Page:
The Crystal Cave...

Musings of a chaotic thinker

Khiyo CD Launch at the Forge
It has been a while since I attended a Bengali concert or show in London that I have enjoyed so much. The last one I enjoyed was a concert arranged by William Dalrymple at the Barbican with Paban Das Baul and a number of other baul, sufi, and south indian singers bringing their blend of mystic and esoteric philosophies to London. Yesterday, I went to watch a concert put on by Sohini Alam and her band Khiyo and I have to say it was an equally rare (I guess I need to attend more) and beautiful experience. I've known Sohini since 2006 and have always been impressed and moved by her talent at taking classical Bengali songs and reinterpret them in a manner relatable for the current generation of Bengalis at home and abroad. And yesterday, did she deliver! It was a full house with many standing, clapping vigorously for more at the end of each piece. I was also surprised to see quite a varied audience as I had not expected non-Bengali speakers to be interested in songs all sung in Bengali. I think part of it might have to do with the eclectic accompaniment of western instruments as well as the tremendous charisma of the lead singer, Sohini. I'm very curious about what brought everybody together on such an occasion and at the same time am happy that a part of our cultural DNA has evolved and is now transcending language and cultural boundaries. I'm not one for national pride but yesterday the feelings the performance engendered could be mistaken for pride in being bangali although for many reasons I feel like I don't deserve to be. My favourites of course were the songs I recognised and could mouth the words along to (Doyal, Barir pashe, Amar shonar bangla, etc) but all the songs on the album (and one sneak peek) were performed with such exquisite precision and panache by the whole band that I was tapping my feet and swaying my head along with each one.

Having grown up abroad since I was four, my only contact with Bengali music would be my parents playing them at home or my begrudgingly accompanying them to the occasional concert put on by the expatriate Bangladeshi community. The tapes (and later CDs) my parents would play were recorded by traditional artists with very traditional instruments and would sound rather scratchy and archaic to my ears. I honestly did not know whether they were for the record player age or what but I do remember I could not quite share my parents' enthusiasm for the voices or the arrangements they would tell me about with such pride. Of course, being around 6 or so could have had something to do with it. However, the melodies somehow must have seeped into my subconscious and made a home there as they started surfacing years later with nostalgia when I heard these same songs in university at various functions or on albums released by "new age-y" artists such as Bangla (Anushe et al) and Arnob. By that time, luck would have it such that I returned to Bangladesh for 3 years and that re-introduced me to a whole host of old music. Of course, my poor memory and even worse stock of Bengali vocabulary made it difficult to ask people about such and such a song or even appreciate the full meaning. That being said, I felt tugs at the heart strings from something ancient in these melodic ballads that I could not explain. My wife, who also grew up abroad for most of her life, doesn't understand why I like these traditional songs and melodies despite not fully understanding the words. The only explanation I can give is what that the music transcends these barriers and has allowed me, as well as the western audiences, to enjoy these. They just needed a different package with the right spice and seasoning that appealed to a wider audience. Of course, by that, I don't mean the auto-tuned monstrosities of these same songs that came out in the last decade (not mentioning names).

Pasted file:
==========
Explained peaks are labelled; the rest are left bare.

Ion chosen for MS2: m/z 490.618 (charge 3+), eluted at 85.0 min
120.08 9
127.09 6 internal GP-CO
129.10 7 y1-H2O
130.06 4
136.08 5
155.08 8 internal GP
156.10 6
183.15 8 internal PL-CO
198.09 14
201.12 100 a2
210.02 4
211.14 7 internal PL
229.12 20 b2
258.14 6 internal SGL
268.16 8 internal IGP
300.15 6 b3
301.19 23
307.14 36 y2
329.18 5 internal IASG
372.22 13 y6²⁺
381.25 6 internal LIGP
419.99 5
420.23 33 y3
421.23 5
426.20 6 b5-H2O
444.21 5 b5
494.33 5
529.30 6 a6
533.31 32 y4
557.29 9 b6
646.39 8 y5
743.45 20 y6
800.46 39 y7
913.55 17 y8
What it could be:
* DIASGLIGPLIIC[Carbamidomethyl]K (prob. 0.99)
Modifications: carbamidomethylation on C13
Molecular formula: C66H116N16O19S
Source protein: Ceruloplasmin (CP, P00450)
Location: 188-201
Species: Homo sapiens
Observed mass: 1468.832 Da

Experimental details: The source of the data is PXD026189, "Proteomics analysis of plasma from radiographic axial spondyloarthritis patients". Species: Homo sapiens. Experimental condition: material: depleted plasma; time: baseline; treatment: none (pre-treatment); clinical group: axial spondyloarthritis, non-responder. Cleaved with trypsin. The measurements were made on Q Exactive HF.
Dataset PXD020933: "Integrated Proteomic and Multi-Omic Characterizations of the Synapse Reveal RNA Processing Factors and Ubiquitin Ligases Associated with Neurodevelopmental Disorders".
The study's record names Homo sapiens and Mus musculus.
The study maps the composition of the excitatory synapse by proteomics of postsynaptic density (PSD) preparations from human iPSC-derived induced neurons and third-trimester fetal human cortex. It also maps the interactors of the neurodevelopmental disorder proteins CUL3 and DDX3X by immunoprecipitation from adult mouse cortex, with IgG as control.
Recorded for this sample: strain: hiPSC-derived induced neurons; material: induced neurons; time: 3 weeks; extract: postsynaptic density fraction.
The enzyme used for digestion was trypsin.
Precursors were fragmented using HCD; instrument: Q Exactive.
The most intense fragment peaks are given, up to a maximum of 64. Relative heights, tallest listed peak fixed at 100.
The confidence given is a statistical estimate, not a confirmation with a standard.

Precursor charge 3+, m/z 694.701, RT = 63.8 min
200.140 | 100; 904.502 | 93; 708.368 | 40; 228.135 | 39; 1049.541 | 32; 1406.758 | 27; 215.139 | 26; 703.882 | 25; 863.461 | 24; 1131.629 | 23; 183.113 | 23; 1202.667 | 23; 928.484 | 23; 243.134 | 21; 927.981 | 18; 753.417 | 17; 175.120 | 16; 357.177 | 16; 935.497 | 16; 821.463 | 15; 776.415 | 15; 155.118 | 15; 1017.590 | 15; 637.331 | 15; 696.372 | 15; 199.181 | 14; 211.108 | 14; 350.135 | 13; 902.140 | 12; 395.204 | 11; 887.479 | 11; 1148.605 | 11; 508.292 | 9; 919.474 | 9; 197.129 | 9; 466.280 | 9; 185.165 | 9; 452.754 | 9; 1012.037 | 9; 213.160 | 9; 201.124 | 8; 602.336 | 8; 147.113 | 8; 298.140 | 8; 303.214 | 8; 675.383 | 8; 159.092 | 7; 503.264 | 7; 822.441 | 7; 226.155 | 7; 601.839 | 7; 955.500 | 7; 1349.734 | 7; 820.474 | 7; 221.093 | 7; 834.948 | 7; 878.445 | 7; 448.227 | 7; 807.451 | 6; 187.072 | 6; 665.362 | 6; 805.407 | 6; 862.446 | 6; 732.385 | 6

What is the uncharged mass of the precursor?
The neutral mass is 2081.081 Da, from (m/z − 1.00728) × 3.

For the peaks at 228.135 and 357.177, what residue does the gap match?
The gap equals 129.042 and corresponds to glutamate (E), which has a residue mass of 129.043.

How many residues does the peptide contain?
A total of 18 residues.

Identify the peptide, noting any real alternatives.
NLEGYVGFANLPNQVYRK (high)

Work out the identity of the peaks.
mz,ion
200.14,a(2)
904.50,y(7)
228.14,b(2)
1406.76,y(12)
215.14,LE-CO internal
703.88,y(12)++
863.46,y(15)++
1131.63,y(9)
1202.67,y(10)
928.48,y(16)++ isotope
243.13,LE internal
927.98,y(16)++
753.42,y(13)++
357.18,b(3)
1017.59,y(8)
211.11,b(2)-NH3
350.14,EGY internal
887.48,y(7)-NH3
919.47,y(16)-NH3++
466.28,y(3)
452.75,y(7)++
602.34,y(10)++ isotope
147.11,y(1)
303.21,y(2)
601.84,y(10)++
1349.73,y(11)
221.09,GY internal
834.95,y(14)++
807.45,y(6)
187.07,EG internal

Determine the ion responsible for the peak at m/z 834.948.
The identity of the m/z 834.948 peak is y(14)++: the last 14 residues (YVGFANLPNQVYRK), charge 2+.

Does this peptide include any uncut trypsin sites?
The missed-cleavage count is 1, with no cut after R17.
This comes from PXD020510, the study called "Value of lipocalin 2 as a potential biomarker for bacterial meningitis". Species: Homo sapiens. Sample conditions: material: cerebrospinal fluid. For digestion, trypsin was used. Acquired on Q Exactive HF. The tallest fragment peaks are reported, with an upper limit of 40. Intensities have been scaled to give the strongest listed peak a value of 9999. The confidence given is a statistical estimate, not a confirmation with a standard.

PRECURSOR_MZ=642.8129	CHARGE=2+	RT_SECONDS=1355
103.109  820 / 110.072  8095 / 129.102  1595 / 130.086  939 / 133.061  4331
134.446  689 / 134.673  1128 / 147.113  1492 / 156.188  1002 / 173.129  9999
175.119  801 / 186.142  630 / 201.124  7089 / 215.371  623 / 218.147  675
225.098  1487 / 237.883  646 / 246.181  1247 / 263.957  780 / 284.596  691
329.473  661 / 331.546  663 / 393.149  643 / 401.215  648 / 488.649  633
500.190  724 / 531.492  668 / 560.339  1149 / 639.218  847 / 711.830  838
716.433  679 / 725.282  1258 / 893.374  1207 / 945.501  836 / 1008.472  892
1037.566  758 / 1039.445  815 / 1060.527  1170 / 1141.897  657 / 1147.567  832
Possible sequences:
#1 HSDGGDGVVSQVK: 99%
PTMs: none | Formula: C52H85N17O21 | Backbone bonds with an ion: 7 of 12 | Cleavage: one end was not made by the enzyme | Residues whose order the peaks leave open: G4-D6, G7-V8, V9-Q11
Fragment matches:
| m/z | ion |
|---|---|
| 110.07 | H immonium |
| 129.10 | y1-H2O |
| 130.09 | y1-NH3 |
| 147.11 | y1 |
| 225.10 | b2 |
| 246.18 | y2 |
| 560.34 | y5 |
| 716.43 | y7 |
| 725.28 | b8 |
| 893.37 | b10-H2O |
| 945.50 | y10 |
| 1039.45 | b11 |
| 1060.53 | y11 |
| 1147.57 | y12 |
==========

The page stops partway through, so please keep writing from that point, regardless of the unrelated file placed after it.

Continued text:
The evening ended on a high I felt all the way home as I hummed different songs. I especially enjoyed the encore of "dhono dhanne pushpe bhora" volunteered by the enthusiastic Oliver (I do think it might have been a bit) and taken home excellently by Sohini. I really need to remember to attend more of these. Congratulations to Khiyo for releasing their first album!

- Sarwar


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